PCBWorks represents one example of very tight integration. It works only with SolidWorks, so companies with a vested interest in other MCAD tools will have to look at other alternatives.

PCB and Chip Design

PCB layout is performed to connect components like chips and passive devices such as resistors and capacitors. Layout of these devices dictates the overall layout, as well as the confines of the board. Low-density packages can create layout challenges, but potentially becomes a nightmare when it involves high-density ball-grid-array (BGA) packages. These can have hundreds of connections, and spacing of the BGAs has become ever-tighter.

Many high-density BGAs are custom designs in which the vendor can manipulate one or more chip designs as well as the PCB layout. Optimization may take many forms. For example, running a bus between two chips works best if the pins for the bus on each chip are aligned. Another optimization is reducing the number of layers required for BGA support. The pin out can affect how signals are moved to different layers and how they can be spread out from that point. Eliminating a layer can produce significant cost and performance benefits.

Mentor Graphics offers products that handle everything from IC design to PCB design to real-time operating systems. For example, its Xpedition Package Integrator addresses IC design integration with the PCB design. The combination works especially well with the company’s own tools, but it takes a more generic approach when working with third-party tools using industry-standard file formats. This allows for its incorporation across a wider community.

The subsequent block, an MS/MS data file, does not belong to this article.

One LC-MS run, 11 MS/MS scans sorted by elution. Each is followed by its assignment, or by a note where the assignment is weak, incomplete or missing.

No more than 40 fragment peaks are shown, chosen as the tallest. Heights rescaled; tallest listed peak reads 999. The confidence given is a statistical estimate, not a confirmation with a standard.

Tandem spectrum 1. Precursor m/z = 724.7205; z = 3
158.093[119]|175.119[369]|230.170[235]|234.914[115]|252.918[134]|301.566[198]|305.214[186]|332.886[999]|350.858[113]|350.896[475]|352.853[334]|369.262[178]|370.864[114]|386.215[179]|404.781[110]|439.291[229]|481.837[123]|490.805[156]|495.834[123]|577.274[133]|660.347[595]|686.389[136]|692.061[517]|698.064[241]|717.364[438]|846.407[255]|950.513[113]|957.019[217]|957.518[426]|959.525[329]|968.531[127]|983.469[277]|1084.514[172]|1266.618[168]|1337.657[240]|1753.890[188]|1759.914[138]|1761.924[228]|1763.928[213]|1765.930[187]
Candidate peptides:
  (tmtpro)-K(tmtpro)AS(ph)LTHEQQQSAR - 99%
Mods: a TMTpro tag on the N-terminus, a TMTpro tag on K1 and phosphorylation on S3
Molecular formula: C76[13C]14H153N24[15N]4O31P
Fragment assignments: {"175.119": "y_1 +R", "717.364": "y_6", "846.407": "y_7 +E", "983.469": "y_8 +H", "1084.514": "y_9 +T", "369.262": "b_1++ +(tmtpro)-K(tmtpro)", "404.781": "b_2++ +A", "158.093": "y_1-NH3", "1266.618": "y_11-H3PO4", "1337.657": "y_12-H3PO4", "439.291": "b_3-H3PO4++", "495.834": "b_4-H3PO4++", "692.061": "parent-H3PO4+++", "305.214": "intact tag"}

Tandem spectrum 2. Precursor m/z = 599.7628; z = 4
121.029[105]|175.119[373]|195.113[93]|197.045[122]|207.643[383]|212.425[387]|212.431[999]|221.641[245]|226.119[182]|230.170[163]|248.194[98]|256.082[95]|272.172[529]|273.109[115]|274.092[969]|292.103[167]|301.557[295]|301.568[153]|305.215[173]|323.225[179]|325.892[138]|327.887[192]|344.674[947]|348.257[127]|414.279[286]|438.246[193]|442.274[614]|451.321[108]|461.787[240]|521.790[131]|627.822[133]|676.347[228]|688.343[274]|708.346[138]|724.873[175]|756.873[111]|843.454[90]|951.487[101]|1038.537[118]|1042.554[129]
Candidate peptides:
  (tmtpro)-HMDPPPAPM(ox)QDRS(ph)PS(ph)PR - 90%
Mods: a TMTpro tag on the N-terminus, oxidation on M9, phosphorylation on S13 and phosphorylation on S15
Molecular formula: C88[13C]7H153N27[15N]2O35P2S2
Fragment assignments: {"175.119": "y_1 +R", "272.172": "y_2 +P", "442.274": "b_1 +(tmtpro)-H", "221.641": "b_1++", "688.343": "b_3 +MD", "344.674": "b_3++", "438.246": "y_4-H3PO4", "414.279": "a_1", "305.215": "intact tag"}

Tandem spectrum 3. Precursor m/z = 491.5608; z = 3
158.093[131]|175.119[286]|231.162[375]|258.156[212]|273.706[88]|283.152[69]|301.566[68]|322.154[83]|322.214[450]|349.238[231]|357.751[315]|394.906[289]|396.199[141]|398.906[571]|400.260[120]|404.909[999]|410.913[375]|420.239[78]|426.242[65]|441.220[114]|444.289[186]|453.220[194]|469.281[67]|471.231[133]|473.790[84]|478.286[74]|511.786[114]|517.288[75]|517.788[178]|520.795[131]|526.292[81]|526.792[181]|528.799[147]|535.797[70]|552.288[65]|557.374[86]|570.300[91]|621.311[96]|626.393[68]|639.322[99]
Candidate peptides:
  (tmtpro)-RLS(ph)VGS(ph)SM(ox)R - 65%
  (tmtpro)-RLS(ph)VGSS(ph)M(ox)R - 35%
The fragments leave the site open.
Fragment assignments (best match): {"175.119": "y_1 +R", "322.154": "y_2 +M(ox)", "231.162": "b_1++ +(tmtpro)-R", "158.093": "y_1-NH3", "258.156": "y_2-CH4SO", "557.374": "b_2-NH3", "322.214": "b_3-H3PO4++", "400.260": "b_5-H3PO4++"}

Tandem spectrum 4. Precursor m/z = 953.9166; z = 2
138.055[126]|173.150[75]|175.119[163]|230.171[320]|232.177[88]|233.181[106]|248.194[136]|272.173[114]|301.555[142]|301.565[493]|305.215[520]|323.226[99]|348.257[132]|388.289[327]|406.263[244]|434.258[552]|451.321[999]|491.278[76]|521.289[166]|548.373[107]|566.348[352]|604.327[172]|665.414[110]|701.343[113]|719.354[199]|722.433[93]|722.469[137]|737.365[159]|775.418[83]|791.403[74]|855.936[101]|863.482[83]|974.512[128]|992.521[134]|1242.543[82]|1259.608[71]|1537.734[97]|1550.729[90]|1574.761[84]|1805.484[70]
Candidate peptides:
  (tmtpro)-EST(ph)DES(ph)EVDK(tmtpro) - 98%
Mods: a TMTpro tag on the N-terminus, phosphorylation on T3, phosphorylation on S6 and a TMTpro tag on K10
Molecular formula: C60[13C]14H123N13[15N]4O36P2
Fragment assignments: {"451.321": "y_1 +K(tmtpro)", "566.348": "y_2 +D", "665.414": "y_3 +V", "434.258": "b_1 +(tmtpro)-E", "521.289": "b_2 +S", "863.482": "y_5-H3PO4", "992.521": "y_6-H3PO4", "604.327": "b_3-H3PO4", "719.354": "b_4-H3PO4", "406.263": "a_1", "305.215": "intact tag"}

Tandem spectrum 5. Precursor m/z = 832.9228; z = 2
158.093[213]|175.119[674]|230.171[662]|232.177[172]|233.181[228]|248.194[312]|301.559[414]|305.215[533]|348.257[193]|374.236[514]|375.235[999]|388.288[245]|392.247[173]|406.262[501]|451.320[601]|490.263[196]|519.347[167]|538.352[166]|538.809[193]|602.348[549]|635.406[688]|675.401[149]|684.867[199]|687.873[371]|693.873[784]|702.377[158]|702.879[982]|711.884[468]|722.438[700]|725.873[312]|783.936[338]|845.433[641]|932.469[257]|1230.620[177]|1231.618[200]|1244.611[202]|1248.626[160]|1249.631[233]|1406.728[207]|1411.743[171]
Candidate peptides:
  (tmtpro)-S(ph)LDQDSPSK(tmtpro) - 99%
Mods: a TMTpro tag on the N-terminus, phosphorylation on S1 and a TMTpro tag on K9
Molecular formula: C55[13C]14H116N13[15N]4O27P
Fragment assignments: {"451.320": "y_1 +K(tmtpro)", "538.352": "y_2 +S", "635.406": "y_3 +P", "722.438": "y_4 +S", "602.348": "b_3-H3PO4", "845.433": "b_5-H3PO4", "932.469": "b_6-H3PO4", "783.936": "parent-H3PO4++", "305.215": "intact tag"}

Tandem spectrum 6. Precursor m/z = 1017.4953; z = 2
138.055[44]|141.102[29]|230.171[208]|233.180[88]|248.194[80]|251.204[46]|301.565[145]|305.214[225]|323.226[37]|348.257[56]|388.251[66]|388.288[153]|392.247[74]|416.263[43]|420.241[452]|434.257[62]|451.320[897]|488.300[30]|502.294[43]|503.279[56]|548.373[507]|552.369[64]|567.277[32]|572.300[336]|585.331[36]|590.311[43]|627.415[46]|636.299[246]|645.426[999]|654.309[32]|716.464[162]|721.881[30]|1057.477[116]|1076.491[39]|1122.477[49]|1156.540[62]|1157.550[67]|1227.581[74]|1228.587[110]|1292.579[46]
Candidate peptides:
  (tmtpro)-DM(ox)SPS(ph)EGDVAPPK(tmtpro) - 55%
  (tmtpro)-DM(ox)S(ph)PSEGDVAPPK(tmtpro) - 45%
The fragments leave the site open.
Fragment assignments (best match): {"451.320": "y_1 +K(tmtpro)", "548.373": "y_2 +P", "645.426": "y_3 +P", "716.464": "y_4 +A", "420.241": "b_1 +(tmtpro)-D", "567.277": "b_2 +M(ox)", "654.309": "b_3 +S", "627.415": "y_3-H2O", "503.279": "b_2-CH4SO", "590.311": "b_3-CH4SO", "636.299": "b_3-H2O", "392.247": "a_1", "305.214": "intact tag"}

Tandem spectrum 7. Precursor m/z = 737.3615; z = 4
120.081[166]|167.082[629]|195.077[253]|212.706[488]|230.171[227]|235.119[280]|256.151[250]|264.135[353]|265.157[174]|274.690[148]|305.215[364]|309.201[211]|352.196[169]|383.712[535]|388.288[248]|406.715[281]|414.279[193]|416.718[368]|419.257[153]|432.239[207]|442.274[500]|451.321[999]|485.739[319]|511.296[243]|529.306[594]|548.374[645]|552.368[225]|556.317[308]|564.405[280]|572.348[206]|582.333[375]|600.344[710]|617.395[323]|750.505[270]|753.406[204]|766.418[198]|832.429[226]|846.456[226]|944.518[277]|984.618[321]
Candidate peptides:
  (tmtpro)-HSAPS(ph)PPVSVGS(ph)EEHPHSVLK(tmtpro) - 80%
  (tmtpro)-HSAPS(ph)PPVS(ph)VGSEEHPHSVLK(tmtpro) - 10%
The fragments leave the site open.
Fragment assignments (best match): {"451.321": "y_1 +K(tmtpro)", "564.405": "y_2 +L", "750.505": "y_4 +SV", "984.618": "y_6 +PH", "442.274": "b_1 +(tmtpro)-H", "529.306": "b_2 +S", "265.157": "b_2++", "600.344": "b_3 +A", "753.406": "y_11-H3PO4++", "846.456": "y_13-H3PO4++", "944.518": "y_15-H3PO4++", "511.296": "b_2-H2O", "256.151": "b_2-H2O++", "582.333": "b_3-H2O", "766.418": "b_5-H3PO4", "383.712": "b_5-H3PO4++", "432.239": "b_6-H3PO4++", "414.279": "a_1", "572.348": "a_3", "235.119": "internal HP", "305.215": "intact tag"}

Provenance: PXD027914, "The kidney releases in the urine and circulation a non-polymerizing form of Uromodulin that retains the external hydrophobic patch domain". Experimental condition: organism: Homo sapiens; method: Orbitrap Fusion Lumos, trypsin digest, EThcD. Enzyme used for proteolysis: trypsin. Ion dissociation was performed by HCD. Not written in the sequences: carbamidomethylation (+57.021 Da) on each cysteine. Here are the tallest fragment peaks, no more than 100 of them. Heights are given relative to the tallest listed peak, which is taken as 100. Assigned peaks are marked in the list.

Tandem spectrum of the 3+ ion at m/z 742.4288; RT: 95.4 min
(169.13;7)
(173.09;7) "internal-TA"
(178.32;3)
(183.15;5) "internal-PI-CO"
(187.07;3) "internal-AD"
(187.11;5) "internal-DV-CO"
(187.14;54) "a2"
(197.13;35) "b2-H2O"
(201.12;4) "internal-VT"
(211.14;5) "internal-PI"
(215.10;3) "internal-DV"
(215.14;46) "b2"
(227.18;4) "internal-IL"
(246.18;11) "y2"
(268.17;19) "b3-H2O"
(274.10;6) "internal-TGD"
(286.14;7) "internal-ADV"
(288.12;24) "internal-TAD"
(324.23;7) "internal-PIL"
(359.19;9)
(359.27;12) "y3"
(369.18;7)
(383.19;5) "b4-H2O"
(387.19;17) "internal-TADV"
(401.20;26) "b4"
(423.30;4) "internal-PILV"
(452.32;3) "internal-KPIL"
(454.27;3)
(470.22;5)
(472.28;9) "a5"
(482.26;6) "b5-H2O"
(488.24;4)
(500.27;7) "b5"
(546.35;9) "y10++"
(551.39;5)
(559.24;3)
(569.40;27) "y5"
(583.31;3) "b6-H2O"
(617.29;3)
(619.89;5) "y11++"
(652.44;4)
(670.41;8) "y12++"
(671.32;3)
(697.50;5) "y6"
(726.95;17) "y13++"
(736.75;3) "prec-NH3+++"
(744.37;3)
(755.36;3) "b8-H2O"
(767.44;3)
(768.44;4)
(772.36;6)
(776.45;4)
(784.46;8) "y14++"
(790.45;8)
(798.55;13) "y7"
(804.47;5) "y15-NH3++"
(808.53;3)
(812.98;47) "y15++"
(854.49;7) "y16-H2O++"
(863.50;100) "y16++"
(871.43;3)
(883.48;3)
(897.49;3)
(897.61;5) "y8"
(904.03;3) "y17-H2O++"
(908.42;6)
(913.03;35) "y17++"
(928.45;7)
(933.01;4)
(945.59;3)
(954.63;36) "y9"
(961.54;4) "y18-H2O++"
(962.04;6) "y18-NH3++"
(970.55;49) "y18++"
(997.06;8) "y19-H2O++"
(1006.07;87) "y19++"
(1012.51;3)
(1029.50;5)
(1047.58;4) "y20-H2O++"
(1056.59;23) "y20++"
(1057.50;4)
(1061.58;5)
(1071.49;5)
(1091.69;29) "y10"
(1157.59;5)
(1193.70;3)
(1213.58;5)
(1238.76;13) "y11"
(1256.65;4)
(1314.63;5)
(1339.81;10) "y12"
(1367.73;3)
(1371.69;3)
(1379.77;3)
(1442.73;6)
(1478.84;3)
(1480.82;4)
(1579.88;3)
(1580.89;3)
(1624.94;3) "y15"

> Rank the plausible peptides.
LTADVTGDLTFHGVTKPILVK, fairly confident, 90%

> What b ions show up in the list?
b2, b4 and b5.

A typical scenario for the Xpedition Package Integrator would be when a user has control over the IC design, chip-package design, and PCB design. This would be the case for a company designing a chip and a reference design or a final product. The ability to change the chip’s pin out can radically affect the PCB design, leading to a lower-cost solution with higher reliability or better performance.

The issues become even more complex when considering today’s complex multi-die packages and multichip solutions that utilize high-speed serial links. Multichip BGAs that integrate interposers and through-silicon vias (TSVs) highlight the level of complexity for a simple chip (Fig. 6). The ability to run dozens of differential pairs between chips, or to connectors, in an efficient manner can make the difference between a viable product and something that never gets out of the lab.

The Xpedition Package Integrator uses a virtual die model concept for true IC-to-package co-optimization. As a result, the tool is able to work with a range of other tools, not just Mentor Graphics IC design tools. It supports multimode connectivity between tools using standard hardware description language (HDL) to provide features like cross-domain pin-mapping (Fig. 7) and system-level cross-domain logical verification.

The cross-domain interconnect visualization can be presented in a single view (Fig. 8). Different presentation formats are necessary because of the range of designers that will utilize the tool. Each has a preferred view of the data, but they must be provided with the related cross-reference information. For example, the signal designation inside a chip design may differ from the pin-out name as well as the logical signal name in the PCB schematic.

Like PCBWorks, Xpedition Package Integrator is designed to provide data exchange between tools in addition to providing its own design functionality. Xpedition Package Integrator leverages tools such as HyperLynx for signal and power integrity, FloTHERM for its computational-fluid-dynamics (CFD) thermal-modeling tools, the Valor NPI substrate fabrication checking tool, and the Nimbic Maxwell-accurate, 3D full-wave electromagnetic (EM) high-performance simulation that can manage complex electromagnetic fields for chip-package-board simulation.

No single solution addresses all of the issues in system design. Nonetheless, the level of integration and cooperation between vendors has soared, with a commensurate reduction in turnaround time, overhead, and errors. Not all projects will require this level of integration, but the payback is compelling. 

Download this article in .PDF format
This file type includes high resolution graphics and schematics when applicable.